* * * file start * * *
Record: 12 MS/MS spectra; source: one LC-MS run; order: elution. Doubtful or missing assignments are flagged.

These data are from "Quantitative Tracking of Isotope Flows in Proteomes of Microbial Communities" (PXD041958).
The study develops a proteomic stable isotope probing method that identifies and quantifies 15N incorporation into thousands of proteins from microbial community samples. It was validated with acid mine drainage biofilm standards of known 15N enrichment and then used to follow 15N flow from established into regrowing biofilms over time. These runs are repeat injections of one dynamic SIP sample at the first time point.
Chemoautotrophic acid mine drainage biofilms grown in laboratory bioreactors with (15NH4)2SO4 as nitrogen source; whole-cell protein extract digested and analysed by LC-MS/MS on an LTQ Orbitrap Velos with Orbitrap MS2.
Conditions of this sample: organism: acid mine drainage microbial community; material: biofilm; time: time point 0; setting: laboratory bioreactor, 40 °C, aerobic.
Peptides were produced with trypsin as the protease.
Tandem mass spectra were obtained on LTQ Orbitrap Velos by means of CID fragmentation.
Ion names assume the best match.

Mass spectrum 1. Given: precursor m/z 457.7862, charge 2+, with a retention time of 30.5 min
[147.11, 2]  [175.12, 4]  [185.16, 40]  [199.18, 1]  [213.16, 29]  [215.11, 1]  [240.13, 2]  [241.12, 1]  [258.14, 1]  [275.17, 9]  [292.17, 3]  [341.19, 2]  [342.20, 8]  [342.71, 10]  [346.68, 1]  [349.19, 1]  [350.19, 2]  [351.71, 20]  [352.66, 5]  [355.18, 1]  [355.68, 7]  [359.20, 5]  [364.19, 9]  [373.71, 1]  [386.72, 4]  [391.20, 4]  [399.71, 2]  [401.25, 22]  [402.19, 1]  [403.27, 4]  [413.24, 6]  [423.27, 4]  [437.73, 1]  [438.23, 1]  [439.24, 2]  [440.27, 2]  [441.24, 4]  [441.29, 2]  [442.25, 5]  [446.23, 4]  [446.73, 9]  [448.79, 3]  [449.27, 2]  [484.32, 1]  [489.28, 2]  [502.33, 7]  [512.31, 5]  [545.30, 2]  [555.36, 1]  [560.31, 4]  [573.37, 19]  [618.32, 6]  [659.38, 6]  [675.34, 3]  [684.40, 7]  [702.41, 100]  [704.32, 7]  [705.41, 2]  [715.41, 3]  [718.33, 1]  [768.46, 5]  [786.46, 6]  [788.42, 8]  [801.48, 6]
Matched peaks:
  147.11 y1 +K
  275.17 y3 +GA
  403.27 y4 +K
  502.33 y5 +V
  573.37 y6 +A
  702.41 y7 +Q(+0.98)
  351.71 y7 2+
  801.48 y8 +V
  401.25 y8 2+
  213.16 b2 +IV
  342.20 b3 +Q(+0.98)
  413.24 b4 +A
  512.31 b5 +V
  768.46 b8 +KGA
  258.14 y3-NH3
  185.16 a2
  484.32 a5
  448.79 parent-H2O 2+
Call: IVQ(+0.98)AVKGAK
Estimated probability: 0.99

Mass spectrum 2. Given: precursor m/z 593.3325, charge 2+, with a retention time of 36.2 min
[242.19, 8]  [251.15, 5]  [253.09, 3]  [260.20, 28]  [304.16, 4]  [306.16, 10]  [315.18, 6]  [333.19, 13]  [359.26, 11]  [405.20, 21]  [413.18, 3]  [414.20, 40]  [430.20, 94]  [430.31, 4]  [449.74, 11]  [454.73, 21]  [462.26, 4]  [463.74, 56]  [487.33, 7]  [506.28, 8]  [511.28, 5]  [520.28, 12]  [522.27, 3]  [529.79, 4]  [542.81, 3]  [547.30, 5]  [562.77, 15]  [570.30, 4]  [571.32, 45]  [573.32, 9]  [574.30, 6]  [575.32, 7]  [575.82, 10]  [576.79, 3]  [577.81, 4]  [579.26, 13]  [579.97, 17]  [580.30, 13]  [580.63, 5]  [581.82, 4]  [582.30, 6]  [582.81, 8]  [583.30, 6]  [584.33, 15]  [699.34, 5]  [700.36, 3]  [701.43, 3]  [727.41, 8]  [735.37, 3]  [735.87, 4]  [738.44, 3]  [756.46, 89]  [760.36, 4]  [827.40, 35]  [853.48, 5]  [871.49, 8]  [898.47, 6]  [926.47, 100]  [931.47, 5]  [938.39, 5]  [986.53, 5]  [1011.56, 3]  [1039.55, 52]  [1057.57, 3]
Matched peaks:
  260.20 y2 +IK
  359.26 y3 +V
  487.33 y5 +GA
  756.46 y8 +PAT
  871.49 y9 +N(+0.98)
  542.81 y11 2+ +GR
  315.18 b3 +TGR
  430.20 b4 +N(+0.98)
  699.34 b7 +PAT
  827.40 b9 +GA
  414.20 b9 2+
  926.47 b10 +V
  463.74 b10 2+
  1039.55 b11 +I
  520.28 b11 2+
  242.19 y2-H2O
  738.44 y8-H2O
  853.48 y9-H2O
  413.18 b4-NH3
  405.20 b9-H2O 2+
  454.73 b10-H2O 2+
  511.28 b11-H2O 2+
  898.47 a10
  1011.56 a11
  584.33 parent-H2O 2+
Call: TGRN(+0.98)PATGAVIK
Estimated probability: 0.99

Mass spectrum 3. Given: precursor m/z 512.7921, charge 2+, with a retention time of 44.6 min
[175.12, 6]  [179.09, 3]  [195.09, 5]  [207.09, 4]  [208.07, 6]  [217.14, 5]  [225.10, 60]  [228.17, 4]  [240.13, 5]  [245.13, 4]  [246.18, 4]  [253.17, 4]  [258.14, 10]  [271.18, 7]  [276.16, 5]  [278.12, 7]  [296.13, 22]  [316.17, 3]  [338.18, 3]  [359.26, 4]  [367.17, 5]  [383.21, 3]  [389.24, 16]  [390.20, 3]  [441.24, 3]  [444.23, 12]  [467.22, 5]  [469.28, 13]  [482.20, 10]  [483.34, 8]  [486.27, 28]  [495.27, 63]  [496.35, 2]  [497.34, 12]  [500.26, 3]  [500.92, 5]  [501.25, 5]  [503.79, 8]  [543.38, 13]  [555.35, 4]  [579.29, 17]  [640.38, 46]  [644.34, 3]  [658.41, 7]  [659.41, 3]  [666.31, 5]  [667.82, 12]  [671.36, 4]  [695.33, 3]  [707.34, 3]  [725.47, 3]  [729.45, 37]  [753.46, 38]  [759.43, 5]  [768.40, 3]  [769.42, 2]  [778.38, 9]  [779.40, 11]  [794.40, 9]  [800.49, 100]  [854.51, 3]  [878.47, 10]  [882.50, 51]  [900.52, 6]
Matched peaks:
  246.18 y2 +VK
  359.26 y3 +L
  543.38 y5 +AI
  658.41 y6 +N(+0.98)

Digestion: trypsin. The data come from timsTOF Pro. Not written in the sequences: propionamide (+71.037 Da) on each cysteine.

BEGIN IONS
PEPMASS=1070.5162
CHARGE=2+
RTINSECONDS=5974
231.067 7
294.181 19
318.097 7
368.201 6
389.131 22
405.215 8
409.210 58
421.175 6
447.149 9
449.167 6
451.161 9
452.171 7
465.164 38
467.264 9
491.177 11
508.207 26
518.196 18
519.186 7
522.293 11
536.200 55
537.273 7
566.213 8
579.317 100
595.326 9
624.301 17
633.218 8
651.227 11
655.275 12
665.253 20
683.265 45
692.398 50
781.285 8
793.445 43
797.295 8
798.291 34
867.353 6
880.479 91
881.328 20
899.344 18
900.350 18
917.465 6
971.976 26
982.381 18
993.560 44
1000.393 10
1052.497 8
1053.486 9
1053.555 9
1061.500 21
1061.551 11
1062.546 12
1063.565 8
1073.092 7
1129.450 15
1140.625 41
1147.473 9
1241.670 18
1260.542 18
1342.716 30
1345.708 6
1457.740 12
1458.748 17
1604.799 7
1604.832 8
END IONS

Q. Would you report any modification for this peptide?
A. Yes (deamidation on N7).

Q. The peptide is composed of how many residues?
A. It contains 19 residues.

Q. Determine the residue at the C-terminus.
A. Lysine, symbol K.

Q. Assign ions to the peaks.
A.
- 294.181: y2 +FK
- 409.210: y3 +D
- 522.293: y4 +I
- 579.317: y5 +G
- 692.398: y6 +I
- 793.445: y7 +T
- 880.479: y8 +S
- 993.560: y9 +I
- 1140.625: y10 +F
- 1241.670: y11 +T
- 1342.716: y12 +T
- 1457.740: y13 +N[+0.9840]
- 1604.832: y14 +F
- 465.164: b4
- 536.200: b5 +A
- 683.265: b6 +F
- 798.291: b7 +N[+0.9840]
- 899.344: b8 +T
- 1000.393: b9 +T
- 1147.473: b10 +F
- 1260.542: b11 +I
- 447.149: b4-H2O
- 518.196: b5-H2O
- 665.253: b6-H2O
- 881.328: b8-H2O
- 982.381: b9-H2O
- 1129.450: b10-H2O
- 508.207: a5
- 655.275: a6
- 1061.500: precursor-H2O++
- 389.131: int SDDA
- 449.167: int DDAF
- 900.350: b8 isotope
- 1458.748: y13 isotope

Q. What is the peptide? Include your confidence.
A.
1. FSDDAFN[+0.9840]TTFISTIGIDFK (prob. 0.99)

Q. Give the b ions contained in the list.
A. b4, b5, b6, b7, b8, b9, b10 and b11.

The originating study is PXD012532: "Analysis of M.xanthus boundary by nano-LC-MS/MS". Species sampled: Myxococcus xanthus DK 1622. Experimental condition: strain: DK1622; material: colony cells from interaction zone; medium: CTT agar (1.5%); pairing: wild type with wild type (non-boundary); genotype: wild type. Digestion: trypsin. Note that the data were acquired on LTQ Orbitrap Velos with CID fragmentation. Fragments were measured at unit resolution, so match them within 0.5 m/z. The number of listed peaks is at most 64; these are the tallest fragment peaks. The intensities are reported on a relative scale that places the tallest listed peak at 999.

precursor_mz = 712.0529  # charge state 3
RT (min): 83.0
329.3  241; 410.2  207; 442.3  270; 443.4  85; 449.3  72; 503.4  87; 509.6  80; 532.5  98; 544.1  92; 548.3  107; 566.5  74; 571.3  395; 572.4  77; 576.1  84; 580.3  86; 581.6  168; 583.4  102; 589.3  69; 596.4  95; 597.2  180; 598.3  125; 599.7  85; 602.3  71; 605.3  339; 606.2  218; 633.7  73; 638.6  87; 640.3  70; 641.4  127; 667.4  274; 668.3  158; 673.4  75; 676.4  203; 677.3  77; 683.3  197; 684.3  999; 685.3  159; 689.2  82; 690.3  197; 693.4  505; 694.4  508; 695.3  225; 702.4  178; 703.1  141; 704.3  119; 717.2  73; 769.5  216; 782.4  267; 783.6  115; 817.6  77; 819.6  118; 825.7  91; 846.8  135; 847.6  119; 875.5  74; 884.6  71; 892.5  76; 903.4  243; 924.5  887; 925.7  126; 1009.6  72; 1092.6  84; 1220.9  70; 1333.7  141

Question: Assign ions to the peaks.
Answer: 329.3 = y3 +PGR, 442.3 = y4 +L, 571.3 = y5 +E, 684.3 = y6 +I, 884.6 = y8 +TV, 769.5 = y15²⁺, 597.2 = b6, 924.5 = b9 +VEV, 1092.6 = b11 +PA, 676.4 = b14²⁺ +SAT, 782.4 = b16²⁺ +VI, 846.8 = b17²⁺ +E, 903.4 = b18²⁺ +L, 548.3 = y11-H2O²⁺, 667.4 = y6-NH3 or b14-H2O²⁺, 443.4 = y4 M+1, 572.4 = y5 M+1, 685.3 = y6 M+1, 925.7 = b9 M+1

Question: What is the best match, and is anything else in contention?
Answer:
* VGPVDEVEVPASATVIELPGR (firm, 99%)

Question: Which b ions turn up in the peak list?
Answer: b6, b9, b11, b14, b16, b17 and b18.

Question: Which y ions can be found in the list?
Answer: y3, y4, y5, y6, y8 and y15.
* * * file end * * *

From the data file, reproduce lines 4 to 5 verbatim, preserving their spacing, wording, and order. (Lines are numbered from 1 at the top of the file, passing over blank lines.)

Chemoautotrophic acid mine drainage biofilms grown in laboratory bioreactors with (15NH4)2SO4 as nitrogen source; whole-cell protein extract digested and analysed by LC-MS/MS on an LTQ Orbitrap Velos with Orbitrap MS2.
Conditions of this sample: organism: acid mine drainage microbial community; material: biofilm; time: time point 0; setting: laboratory bioreactor, 40 °C, aerobic.